A transition to solar energy is in the best interests of citizens, householders, businesses and employees, who can begin to take greater control of their energy.  By working together, Londoners could follow the example of Zurich, and commit to be a 2,000 watt society by 2050. This commitment both maximizes the potential of solar and manages introduces schemes to effectively manage energy demand, ensuring the city can collectively face an uncertain future with confidence.

Unfortunately, national policy is no longer sufficient to incentivise solar deployment at the scale that London requires. There is therefore an important role for the incoming Mayor in facilitating and coordinating activity. Whether it is through TfL, existing community energy schemes, or through individuals, there is much the mayor can do to drive solar which will benefit every other city-dweller and make London a cleaner and healthier place to live.

For example the new mayor should work with residents and landlords of private and social housing to encourage the deployment of solar for those who don’t own their property. He should fill the gap left by national building standards by ensuring that solar deployment is maximized on new build housing and commercial space. He can work with the operator of the electricity grid in the capital to maximize the potential of solar and find innovative ways of integrating it into the city’s power demand.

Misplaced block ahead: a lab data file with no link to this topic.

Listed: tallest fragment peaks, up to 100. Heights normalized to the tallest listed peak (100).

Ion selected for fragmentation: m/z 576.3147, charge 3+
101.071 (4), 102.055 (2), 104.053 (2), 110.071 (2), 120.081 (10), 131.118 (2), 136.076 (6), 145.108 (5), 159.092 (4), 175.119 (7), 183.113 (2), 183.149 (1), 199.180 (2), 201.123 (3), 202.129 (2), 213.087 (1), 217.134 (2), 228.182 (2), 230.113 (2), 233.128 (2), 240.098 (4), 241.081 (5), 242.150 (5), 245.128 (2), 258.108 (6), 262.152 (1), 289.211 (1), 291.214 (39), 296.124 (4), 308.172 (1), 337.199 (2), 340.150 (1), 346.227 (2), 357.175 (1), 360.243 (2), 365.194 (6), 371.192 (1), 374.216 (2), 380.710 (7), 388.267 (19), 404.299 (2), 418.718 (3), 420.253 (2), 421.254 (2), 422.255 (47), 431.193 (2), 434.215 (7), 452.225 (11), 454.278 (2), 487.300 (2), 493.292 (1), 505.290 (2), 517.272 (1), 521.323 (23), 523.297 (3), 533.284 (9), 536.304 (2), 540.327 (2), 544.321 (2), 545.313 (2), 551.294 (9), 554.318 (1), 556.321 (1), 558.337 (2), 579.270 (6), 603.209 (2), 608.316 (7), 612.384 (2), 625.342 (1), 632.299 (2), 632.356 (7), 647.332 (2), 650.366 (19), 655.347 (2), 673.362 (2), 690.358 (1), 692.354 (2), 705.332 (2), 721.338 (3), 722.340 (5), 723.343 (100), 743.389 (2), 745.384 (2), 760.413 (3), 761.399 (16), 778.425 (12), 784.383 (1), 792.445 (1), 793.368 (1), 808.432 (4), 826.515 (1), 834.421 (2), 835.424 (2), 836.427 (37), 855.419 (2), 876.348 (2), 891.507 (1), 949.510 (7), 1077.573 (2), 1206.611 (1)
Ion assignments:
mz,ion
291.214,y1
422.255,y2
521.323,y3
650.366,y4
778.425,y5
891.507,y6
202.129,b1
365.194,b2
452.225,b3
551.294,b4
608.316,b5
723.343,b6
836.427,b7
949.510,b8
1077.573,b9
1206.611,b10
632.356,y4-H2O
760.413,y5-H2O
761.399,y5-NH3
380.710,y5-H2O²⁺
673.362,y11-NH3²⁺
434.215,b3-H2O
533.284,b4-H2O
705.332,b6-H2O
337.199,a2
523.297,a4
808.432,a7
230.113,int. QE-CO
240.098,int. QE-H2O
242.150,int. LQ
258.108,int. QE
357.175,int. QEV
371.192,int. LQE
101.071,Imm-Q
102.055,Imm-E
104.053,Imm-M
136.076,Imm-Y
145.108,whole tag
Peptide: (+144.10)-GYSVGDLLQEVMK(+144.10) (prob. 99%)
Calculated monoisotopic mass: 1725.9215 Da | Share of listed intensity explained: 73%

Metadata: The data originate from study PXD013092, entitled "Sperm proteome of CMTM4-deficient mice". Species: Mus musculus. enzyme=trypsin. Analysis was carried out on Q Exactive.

To bring this all together London should follow the example set by Nottingham and Bristol and create it’s own energy company. As a non-profit company this could supply gas and electricity to Londoners at competitive prices but also start to drive the deployment of clean energy by providing an attractive market for the power that is generated in the city. Community schemes, businesses and householders would be able to sell their power at a price that really stacks up and Londoners would receive clean energy at competitive prices.

The challenge of building a clean future based on the common good of Londoners demands that politicians, business, communities and individuals each take a share of the responsibility and of the benefits. Lets hope the incoming Mayor sees it as their role to convene citizens around this aim, and create incentives to virtue that encourage the take up and deployment of solar, so that we have a healthy, clean and secure city to pass on to the next generation.